Worried about the dreaded stretch marks of pregnancy? Just about all pregnant women are. The good news is that only about half of pregnant women get stretch marks.
Stretch marks are red, pink, or purple streaks in the skin. Most often they appear on the thighs, buttocks, abdomen, and breasts. These scars are caused by the stretching of the skin, and usually appear in the second half of pregnancy. The color of stretch marks depends on a woman's skin color. They can be pink, reddish brown, or dark brown streaks. While creams and lotions can keep your skin well moisturized, they do not prevent stretch marks from forming. Most stretch marks fade after delivery to very light lines.
Some women notice other skin changes during pregnancy. For many women, the nipples become darker and browner during pregnancy. Many pregnant women also develop a dark line (called the linea nigra) on the skin that runs from the belly button down to the pubic hairline. Blotchy brown pigmentations on the forehead, nose and cheeks are also common. These spots are called melasma or chloasma and are more common in darker-skinned women. Most of these skin changes are caused by pregnancy hormones and will fade or disappear after delivery.
Tingling and numbness of the fingers and a feeling of swelling in the hands are common during pregnancy. These symptoms are due to swelling of tissues in the narrow passages in your wrists, and they should disappear after delivery. About 20 percent of pregnant women feel itchy during pregnancy. Usually women feel itchy in the abdomen. But red, itchy palms and soles of the feet are also common complaints. Pregnancy hormones and stretching skin are probably to blame for most of your discomfort. Usually the itchy feeling goes away after delivery.
In the meantime, try these tips to feel better:
Use thick moisturizing creams instead of lotions on your skin.
Use gentle soaps.
Avoid hot showers or baths that can dry your skin.
Avoid itchy fabrics and clothes.
Try not to get over-heated. Heat can make the itching worse.
Rarely, itchiness can be a sign of a serious condition called cholestasis of pregnancy. If you have nausea, loss of appetite, vomiting, jaundice or fatigue with itchiness, call your doctor. Cholestasis of pregnancy is a serious liver problem.
During your pregnancy, you might feel tired even after you've had a lot of sleep. Many women find they're particularly exhausted in the first trimester. Don't worry, this is normal! This is your body's way of telling you that you need more rest.
In the second trimester, tiredness is usually replaced with a feeling of well being and energy. But in the third trimester, exhaustion often sets in again. As you get larger, sleeping may become more difficult. The baby's movements, bathroom runs, and an increase in the body's metabolism might interrupt or disturb your sleep. Leg cramping can also interfere with a good night's sleep.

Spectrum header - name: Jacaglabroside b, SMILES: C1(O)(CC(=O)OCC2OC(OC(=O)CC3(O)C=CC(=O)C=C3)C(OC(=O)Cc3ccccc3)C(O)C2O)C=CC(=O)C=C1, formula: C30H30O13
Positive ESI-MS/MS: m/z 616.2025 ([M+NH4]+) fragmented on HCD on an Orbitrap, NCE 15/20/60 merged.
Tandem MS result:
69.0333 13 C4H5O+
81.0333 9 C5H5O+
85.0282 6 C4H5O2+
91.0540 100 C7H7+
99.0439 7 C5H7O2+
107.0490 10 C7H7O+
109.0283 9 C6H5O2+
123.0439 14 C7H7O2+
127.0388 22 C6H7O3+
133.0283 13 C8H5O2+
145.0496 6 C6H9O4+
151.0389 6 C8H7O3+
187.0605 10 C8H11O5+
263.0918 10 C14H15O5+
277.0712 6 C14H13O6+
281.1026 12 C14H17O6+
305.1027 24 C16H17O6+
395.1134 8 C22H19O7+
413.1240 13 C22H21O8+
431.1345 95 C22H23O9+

Try these tips to feel and sleep better:
When you're tired, get some rest.
Try to get about eight hours of sleep every night, and a short nap during the day.
If you feel stressed, try to find ways to relax.
Sleep on your left side. This will relieve pressure on blood vessels that supply oxygen and nutrients to the fetus.
If you have high blood pressure during pregnancy, always lay on your left side when you're lying down.
Avoid eating large meals three hours before going to bed.
Get some mild exercise like walking.
Avoid long naps during the day.
The amount of weight you need to gain during pregnancy depends upon how much you weighed before you became pregnant. According to the American College of Obstetricians and Gynecologists (ACOG) women who have a normal weight before getting pregnant should gain 25 to 35 pounds. Women who are underweight before pregnancy should gain 28 to 40 pounds. And women who are overweight should gain 15 to 25 pounds.
Research shows that women who gain more than the recommended amount during pregnancy have a higher chance of being obese 10 years later. Ask your doctor how much weight gain during pregnancy is healthy for you.
Unless your doctor tells you otherwise, sexual intercourse is safe throughout your pregnancy. For many women, pregnancy increases their sex drive. For others, it has the opposite effect. And almost all women need to try different positions when they start to get large bellies. If you have problems during your pregnancy or have had miscarriages in the past your doctor may suggest you avoid sexual intercourse. Call your doctor if you have any of the following problems during or after sexual intercourse:
pain in the vagina or abdomen
bleeding from the vagina
leaking of fluid from the vagina
When you are pregnant you should not hesitate to call your doctor or midwife is something is bothering or worrying you. Sometimes physical changes can be signs of a problem.
Call your doctor or midwife immediately if you:
are bleeding or leaking fluid from the vagina
have sudden or severe swelling in the face, hands, or fingers
get severe or long-lasting headaches
have discomfort, pain or cramping in the abdomen
have a fever or chills
are vomiting or have persistent nausea
feel discomfort, pain or burning with urination
have problems seeing or blurred vision
sense a change in your baby's movement
suspect your baby is moving less than normally after 28 weeks of pregnancy ( if you count less than 10 movements in 2 hours or less)